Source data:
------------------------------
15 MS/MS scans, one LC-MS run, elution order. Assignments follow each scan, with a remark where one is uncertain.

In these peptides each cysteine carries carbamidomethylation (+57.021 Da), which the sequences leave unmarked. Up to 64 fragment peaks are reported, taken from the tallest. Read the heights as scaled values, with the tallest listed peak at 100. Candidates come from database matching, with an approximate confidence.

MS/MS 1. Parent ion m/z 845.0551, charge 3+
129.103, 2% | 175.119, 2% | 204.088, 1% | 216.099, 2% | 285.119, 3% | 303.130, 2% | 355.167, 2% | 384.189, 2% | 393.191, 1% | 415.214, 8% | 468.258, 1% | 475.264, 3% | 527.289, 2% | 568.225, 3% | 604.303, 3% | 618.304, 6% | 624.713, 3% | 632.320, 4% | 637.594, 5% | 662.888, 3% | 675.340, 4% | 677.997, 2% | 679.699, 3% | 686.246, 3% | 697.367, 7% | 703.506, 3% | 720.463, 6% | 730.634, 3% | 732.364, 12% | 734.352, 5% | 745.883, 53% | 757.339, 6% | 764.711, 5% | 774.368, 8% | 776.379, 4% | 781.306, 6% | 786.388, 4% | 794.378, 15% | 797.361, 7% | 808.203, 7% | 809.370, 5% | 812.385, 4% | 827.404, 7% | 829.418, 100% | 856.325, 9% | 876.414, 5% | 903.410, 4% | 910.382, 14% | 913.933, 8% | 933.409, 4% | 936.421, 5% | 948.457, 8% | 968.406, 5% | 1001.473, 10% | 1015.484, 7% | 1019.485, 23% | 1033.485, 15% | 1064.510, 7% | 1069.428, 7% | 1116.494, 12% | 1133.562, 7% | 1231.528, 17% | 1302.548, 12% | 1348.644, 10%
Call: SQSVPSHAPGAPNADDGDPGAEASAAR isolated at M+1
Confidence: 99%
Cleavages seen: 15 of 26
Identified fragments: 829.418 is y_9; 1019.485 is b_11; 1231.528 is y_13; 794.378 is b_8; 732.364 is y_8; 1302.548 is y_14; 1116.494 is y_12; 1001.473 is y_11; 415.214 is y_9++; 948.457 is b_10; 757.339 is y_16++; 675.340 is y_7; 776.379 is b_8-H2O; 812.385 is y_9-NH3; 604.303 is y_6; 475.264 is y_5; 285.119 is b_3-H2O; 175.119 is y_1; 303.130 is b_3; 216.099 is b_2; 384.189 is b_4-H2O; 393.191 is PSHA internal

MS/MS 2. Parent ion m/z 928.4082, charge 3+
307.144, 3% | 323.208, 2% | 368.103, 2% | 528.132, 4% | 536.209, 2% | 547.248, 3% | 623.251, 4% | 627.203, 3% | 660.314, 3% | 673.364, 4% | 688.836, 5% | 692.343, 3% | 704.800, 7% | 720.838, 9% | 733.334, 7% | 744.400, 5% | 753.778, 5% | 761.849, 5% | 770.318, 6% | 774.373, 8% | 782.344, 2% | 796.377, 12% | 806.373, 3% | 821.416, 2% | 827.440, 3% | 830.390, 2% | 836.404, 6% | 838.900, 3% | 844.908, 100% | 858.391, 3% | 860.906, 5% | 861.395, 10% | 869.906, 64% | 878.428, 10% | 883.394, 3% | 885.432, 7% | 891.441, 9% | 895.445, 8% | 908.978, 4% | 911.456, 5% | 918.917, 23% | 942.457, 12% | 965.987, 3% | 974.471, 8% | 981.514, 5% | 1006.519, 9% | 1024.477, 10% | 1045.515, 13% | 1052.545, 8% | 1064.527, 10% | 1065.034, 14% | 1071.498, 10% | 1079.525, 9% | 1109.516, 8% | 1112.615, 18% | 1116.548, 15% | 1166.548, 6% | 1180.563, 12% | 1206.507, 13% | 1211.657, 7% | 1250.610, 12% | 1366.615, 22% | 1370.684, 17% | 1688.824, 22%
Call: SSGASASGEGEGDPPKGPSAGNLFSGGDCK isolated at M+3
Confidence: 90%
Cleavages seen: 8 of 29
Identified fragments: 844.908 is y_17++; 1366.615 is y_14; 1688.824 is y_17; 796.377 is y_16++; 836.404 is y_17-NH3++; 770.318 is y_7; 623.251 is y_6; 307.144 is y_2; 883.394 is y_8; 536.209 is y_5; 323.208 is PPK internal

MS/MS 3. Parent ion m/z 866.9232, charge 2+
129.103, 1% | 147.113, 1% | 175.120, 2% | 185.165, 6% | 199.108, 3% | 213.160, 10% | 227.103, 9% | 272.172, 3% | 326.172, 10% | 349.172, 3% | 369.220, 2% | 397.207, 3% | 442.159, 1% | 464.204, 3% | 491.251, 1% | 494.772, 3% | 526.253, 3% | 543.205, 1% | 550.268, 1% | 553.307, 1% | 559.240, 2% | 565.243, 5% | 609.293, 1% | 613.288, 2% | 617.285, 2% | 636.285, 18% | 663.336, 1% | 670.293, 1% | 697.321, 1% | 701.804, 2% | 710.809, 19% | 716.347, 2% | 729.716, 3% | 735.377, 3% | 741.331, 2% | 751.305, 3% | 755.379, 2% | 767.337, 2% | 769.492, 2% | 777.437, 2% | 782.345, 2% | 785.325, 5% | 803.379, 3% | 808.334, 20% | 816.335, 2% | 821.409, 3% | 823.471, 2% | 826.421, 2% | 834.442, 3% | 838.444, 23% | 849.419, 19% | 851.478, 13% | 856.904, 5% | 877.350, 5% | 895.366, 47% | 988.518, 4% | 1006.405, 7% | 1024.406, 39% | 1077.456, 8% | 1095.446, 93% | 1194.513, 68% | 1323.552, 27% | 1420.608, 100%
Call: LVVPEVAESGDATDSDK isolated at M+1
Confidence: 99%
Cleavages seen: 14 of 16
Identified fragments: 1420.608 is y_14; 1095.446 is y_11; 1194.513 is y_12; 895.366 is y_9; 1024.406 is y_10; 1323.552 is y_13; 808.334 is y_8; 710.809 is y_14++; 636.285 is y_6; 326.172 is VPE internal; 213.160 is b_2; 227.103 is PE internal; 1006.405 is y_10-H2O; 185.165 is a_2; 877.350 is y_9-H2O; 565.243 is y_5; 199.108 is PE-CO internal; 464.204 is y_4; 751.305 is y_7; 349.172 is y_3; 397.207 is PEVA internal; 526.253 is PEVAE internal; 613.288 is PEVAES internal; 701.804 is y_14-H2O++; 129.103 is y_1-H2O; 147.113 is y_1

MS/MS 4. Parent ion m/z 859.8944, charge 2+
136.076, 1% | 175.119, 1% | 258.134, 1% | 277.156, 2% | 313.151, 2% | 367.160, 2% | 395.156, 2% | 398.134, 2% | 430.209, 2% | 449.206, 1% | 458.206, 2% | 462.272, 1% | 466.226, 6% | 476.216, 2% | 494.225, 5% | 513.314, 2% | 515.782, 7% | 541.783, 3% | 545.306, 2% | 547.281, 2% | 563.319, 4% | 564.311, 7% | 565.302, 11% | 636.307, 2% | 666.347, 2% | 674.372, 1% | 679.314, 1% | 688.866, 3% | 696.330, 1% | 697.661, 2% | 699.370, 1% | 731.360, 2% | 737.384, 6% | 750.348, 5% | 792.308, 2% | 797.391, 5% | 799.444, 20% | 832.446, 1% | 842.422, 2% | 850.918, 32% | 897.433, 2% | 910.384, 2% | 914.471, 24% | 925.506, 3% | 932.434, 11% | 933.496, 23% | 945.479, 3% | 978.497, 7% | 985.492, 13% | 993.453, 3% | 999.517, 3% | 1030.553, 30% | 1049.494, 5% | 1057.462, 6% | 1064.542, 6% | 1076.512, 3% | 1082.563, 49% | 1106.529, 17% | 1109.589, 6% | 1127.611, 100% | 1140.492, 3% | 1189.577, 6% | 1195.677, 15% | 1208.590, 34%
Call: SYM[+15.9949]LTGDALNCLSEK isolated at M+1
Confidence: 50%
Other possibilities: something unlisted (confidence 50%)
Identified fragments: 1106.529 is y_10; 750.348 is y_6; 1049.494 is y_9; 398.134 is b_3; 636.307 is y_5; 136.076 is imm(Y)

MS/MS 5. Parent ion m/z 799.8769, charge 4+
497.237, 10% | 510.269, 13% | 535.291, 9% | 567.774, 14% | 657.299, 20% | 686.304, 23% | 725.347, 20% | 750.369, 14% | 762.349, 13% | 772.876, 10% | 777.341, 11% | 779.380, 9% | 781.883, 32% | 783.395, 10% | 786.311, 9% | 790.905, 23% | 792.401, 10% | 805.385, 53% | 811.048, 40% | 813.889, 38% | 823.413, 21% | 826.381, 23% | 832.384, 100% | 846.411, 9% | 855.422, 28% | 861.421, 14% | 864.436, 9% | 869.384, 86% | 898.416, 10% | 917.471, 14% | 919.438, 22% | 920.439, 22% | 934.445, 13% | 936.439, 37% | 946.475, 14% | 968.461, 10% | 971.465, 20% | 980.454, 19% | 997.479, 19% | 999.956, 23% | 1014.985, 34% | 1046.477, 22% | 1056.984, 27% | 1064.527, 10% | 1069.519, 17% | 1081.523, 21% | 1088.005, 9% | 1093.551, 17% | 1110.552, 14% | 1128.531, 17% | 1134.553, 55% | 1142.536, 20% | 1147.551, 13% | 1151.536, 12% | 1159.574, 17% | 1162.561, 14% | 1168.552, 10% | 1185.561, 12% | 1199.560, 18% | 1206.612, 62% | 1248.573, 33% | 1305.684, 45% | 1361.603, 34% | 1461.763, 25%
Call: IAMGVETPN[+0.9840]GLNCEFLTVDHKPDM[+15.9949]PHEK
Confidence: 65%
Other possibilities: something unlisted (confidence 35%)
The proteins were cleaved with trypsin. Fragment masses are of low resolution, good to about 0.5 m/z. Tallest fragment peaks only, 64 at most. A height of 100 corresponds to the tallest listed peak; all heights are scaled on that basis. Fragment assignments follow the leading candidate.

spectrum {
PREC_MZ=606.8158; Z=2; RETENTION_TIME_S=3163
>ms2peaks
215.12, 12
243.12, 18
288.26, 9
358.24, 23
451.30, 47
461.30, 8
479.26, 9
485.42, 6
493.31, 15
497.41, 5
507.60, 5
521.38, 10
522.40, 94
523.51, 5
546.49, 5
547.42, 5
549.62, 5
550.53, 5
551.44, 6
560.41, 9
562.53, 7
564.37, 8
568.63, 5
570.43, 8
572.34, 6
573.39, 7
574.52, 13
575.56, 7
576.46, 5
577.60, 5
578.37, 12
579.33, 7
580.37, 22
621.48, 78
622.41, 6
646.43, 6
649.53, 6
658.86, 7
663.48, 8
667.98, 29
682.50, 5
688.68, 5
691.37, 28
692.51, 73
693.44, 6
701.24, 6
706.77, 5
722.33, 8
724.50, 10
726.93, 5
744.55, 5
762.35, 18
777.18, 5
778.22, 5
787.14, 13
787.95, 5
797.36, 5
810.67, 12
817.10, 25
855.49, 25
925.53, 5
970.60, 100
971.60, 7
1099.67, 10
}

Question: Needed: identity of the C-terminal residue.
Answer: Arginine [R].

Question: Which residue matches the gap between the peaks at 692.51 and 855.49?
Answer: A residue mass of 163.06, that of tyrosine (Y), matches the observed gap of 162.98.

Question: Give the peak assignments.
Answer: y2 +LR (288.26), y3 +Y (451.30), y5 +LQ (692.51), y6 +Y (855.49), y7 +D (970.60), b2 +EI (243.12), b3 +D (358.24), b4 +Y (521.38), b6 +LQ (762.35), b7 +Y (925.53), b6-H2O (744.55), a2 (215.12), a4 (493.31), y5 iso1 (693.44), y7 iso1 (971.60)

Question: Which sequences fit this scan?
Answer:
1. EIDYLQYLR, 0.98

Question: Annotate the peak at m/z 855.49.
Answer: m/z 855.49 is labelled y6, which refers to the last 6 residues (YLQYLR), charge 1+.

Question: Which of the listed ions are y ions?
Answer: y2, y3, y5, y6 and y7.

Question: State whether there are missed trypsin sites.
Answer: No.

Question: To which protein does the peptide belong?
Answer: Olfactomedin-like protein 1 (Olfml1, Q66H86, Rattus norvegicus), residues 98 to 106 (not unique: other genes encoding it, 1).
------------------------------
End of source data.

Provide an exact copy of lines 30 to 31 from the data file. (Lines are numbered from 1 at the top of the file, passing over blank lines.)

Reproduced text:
Confidence: 65%
Other possibilities: something unlisted (confidence 35%)